Planned elements of the Geothermal Energy Initiative in the Andes
A recent workshop of the Geothermal Energy Initiative in the Andes highlighted the key elements demanded by the involved countries, namely: planning, capacity building, workshops, financing and information.
As reported previously on ThinkGeoEnergy and PiensaGeotermia, the international agencies IRENA, OLADE and IGA organized a workshop in Iceland called “Geothermal Energy Initiative in the Andes” in early March this year.
Given the great geothermal energy potential of the Latin American countries (estimated at 35,500 MW), the International Renewable Energy Agency (IRENA), in collaboration with the Latin America Energy Organization (OLADE) and the International Geothermal Association (IGA), have pushed a promotional initiative for the use of geothermal energy that will focus initially on Peru, Chile, Bolivia, Ecuador and Colombia. The results of this project will be shared with other countries in the LAC region and especially with Caribbean neighbors.
The first day of the session saw government representatives from Peru, Chile, Bolivia, Ecuador and Colombia present an overview of the current status of geothermal energy development in their respective countries. After the initial sessions, companies from the private sector, public entities, and international associations from Iceland, Mexico, New Zealand and France spoke. They contributed views on regulatory frameworks, the state of global geothermal, development practices, potential in Mexico, planning, capacity building, risk management, financing and reservoir characterization.
The next day, at the second session, three round tables was established;
- Regulatory, policy and capacity building.
- Finance, private sector and capacity building.
- Technology and capacity building.
Once completed, the representatives of Peru, Chile, Bolivia, Ecuador and Colombia analyzed all information obtained both at the round table events and at the previous presentations and made a new presentation where their conclusions were showed.
We would like to point out the most demanded elements by these countries or success stories applied:
One of the keys to success of those countries which have promoted the use of geothermal energy has been the creation of a roadmap or master plan. Iceland similarly developed a plan called “Master Plan for Geothermal and Hydropower development in Iceland” which analyzed the geothermal potential and established the most favorable locations from three points of view: economic impact, negative impact on the environment and the positive impact on the society.
Also revealed the need to implement training programs but differentiating between a training addressed to the public sector and other sort of training more technic, addressed for developers.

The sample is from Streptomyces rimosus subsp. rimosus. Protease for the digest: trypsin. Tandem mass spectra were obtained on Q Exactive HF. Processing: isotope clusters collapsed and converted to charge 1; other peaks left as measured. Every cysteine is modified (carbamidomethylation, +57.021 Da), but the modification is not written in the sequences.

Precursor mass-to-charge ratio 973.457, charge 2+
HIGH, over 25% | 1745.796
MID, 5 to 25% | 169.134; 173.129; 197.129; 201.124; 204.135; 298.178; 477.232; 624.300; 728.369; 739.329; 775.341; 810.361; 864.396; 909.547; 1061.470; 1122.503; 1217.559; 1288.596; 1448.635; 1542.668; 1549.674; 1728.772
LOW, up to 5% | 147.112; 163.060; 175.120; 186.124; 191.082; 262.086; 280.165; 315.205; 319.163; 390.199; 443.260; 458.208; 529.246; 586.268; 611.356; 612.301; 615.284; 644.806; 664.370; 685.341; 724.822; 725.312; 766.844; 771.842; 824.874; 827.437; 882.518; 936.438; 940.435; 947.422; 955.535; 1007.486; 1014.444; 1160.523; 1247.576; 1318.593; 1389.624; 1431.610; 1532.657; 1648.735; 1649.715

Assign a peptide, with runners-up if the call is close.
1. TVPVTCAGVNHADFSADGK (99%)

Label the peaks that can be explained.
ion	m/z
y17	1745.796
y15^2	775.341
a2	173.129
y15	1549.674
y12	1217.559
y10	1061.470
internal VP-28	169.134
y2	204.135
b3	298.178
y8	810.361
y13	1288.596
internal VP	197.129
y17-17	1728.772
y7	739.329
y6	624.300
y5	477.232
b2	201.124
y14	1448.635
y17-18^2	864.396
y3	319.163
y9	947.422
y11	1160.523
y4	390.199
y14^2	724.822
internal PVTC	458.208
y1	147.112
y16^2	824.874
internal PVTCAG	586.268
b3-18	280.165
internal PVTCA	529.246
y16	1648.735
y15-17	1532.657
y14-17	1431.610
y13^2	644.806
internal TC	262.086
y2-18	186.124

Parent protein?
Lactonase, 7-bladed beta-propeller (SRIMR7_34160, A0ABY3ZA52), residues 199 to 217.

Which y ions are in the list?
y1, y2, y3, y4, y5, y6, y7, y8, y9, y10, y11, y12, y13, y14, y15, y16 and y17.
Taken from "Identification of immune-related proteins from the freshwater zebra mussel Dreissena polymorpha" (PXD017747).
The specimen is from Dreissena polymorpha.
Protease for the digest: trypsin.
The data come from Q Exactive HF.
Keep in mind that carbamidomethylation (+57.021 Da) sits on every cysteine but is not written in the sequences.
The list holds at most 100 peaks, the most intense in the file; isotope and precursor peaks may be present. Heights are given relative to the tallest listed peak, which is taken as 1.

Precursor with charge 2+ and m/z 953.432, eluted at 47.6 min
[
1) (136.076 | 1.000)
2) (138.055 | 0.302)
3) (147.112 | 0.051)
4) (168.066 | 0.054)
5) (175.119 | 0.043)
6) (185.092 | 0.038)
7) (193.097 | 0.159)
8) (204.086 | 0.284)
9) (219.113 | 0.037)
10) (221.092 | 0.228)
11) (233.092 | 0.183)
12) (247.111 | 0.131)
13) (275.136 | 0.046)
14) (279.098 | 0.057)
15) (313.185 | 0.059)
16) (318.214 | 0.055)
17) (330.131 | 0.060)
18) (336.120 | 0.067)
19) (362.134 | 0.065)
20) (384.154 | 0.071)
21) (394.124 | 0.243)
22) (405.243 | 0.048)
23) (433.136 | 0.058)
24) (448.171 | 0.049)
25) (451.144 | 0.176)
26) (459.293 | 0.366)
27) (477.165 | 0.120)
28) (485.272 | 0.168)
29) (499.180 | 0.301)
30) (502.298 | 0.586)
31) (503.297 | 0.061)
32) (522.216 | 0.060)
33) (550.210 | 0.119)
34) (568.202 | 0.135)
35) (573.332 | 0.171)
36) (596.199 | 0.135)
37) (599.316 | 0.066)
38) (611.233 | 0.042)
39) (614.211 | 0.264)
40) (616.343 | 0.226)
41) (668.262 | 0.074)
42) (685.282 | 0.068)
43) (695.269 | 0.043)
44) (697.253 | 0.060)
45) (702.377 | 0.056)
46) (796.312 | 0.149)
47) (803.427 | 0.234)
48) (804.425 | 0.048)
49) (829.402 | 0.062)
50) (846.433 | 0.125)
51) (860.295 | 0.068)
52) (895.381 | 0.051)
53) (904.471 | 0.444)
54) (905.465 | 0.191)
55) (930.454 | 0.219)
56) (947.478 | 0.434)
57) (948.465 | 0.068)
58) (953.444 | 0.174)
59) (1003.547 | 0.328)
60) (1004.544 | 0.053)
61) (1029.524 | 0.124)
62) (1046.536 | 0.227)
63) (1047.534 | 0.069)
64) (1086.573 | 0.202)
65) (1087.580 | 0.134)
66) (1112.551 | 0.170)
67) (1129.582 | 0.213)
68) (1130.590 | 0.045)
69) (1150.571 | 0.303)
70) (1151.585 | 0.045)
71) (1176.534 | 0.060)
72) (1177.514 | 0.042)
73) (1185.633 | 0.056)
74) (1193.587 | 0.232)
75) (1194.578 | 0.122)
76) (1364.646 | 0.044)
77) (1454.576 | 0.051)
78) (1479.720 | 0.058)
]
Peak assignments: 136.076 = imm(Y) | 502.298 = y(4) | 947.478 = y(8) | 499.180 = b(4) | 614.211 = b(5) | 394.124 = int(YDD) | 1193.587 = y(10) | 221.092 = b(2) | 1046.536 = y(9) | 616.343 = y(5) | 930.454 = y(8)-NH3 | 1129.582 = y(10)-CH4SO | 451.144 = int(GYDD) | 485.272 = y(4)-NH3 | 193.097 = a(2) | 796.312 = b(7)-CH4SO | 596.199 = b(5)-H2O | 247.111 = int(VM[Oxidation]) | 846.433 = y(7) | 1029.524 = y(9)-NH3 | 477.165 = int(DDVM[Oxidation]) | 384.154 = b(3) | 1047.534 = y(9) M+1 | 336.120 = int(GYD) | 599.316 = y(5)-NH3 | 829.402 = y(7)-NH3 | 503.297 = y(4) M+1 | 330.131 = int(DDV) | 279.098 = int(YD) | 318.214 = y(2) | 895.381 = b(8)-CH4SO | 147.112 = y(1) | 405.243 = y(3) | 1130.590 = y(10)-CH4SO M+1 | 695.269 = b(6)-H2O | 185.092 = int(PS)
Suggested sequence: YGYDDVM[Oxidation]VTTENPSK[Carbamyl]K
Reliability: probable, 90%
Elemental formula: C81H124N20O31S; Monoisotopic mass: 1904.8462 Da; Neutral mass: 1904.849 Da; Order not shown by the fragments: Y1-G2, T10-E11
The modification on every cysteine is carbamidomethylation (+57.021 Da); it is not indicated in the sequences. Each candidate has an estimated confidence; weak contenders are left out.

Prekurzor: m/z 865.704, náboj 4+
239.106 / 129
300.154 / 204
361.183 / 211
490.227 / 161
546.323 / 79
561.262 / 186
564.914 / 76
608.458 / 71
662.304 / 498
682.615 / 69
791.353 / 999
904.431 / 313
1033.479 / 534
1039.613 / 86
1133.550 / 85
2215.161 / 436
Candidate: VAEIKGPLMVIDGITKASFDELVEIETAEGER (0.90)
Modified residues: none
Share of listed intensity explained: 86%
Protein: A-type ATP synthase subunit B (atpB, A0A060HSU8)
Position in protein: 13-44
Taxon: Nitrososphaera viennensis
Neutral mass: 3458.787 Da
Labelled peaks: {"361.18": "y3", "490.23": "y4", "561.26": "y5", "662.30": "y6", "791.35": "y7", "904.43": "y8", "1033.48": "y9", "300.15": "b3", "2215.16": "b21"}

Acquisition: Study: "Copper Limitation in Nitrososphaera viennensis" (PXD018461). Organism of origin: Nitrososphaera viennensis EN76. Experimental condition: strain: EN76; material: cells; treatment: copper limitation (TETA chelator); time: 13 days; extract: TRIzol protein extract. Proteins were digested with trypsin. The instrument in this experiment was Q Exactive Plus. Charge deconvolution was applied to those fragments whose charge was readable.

Public Training and Regulation – Another key to the success is that institutions must have adequate and highly-skilled structures, even created exclusively for this purpose, on issues related to geothermal development exclusively.
There were several issues within regulatory aspects that we could highlight: the existing legal vacuum on geothermal projects and the need to clarify and unify competencies in order to accelerate the procedures between the different ministries. With the latter exist overlapping responsibilities and the need to define, clarify and simplify exploration and geothermal processes.
Additionally, several countries agreed the need to distinguish and establish specific regulations both high as low temperature projects.
Developers – All countries are interested in the development of geothermal energy, some giving greater weight to the public sector, while other countries will consider geothermal development largely driven by the private sector.
Technical training programs are be divided (roughly) in:
- Plant design and construction
- Operation and maintenance
Lack of knowledge and public awareness with regards to geothermal project development has led to public misperceptions and distrust.
National parks and protected areas – In certain countries the most suitable areas for geothermal development are located in protected areas or national parks. Countries such as Costa Rica or Japan have already begun making processes where new laws are exclusively limited to such areas.
Indigenous Communities – The possibility of developing geothermal projects close to areas where indigenous population are based creates a sensitive dynamic which, if mismanaged, can create possible delays or complete project paralysis. In either case, it becomes useful to create public workshops. These workshops will provide community and locally-oriented information on geothermal energy, its benefits, and proactive mitigation of concerns and questions from indigenous populations. Peru´s example was very useful and clarifier as they have already launched several workshops.
All countries agreed on the need for a mitigation mechanism which could cover the early stages of a project until its economic viability has been proven.
One of the presentations explained the creation of a Geothermal Drilling Risk Fund which allows developers to access this type of credit in very favorable conditions.
The last aspect point that was stressed during the conference was the imperative need to continue to universally update existing information about geothermal projects in order to facilitate the incorporation of potential investors.